169 Town Homes on Green Hope School Road
The third quasi-judicial hearing was a proposal for subdivision of 169 townhomes and eight detached dwellings on approximately 59 acres located on Green Hope School Road east of I-540 next to Highcroft. This subdivision was approved in 2007 with a minimum of 169 units.
Our decision was about a utility easement, streetscape, and champion trees which we approved.
Several residents showed up in protest not wanting this subdivision approved but unfortunately that decision was made several years earlier by another council.
The final quasi-judicial hearing was for the Parkside Commons site plan at the west side of NC 55 at O’Kelly Chapel Road.
This was the second phase of this huge development and only included developments which the roads would support. Additional infrastructure has to be built for the remaining phases. Council approved this unanimously.
Our meeting lasted over 4 ½ hours. We will have another long meeting on the 19th.
Saturday – Jaycees Christmas Parade
Saturday I joined all council members for the annual Jaycees Christmas parade. While the weather was drizzly it was a lot of fun. For the first time in a long time all council members participated. Thanks to Don Frantz and others we all rode together on a float. We wished all a Merry Christmas and Happy Holidays and threw out bags and bags of candy. It was a great time and a great memory for sure.
Emails – NCAA Likes Cary
In emails from staff this week we received great news about our sports venues from the NCAA regarding national championships.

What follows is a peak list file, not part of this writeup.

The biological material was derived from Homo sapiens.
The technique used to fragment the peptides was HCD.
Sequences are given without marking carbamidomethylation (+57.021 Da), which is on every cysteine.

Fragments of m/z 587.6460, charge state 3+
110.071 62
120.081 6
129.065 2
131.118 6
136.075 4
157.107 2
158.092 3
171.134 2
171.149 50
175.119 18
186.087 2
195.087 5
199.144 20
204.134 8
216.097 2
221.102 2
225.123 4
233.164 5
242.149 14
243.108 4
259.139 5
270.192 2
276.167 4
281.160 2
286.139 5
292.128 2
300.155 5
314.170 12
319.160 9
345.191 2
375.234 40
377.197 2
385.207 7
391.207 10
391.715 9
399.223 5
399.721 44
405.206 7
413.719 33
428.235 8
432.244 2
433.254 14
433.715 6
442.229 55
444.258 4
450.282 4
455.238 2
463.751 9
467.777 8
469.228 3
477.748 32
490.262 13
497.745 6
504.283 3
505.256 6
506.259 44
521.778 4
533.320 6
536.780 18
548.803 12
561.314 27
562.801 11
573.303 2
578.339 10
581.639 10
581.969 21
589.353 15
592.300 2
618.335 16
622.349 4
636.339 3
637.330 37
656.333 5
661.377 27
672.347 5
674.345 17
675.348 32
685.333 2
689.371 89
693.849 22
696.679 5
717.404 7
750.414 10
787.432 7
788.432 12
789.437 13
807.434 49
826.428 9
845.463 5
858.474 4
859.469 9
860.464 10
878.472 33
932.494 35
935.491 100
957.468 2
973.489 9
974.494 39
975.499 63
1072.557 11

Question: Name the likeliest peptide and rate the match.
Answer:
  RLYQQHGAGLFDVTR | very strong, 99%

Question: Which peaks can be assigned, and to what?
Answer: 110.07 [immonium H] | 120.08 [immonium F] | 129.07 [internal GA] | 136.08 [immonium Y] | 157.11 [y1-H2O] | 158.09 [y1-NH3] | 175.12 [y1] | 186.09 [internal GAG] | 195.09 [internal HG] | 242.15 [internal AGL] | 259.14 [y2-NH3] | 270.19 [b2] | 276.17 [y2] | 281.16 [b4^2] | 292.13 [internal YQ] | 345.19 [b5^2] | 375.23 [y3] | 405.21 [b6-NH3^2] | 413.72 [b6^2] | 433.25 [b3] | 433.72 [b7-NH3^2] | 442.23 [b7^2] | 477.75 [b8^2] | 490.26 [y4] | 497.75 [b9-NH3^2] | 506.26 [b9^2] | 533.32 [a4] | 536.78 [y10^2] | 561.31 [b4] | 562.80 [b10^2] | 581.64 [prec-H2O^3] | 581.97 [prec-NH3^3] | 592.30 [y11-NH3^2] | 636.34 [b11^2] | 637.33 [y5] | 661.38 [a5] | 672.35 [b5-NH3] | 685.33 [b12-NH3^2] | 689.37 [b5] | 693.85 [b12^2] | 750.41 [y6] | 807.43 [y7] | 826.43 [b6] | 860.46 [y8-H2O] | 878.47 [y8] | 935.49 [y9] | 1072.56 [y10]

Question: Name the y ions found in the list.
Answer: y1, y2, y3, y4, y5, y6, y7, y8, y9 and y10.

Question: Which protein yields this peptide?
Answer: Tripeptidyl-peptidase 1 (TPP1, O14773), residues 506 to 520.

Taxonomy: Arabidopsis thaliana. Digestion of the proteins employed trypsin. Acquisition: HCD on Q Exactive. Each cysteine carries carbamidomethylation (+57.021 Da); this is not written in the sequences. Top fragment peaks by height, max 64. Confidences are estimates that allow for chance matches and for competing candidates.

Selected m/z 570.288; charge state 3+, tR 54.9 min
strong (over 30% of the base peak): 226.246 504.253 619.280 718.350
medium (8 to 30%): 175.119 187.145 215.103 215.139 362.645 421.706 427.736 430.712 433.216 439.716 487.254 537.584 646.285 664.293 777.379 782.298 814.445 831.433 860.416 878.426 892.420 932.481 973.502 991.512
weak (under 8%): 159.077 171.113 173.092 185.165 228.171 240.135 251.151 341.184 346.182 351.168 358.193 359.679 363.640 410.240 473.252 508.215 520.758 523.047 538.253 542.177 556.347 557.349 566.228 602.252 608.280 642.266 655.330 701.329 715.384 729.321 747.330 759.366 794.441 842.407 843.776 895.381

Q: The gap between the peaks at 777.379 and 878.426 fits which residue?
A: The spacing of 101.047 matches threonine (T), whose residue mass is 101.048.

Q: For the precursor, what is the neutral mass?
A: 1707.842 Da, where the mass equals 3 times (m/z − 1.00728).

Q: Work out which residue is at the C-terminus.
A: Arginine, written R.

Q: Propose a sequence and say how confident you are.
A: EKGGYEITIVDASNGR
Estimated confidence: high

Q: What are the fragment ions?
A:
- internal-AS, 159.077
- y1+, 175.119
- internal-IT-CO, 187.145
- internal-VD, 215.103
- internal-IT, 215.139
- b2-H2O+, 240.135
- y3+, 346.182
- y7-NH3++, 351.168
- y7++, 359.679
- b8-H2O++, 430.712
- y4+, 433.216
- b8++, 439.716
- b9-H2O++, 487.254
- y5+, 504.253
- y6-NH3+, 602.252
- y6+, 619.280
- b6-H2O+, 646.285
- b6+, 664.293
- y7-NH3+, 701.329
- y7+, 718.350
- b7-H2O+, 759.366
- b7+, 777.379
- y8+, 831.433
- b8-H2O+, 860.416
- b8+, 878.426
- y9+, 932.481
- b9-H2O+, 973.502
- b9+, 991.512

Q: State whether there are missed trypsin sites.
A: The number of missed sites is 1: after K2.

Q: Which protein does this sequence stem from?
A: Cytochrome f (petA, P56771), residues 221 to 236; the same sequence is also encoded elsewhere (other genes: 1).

The WakeMed soccer park will host the Division I Men’s College Cup in December 2014 and the Division I Women’s College Cup in December 2015. The USA Baseball National Training Complex will host the Division II baseball championships in May 2016, May 2017, and May 2018. We already have the commitment for 2014 and 2015. The Cary Tennis Park will hold the Division III Men’s and Women’s Tennis Championships in May 2017.
Combined these events will likely provide economic benefit of well over a million dollars.
In emails this week I received a lot of recommendations for the repaving of Walnut Street both for and against a median.
I also received a complaint from the head of CaryWatch on my comments from last week about CaryWatch.
Other emails and phone calls included concerns about the new Cary High School not having Cary in the name (disappointing for me too), safety issues at Cary High School, and safety concerns for all high schools in Cary.
Get in Touch
Well that is all for this week. My next post will be on Sunday December 22nd. Although I have Facebook and Twitter accounts those are not the best means of communications with me. Please send all Town of Cary questions or comments to Harold.Weinbrecht@townofcary.org and email personal comments to email@example.com.
From the blog of Cary Mayor Harold Weinbrecht. Photo courtesy of the Mayor.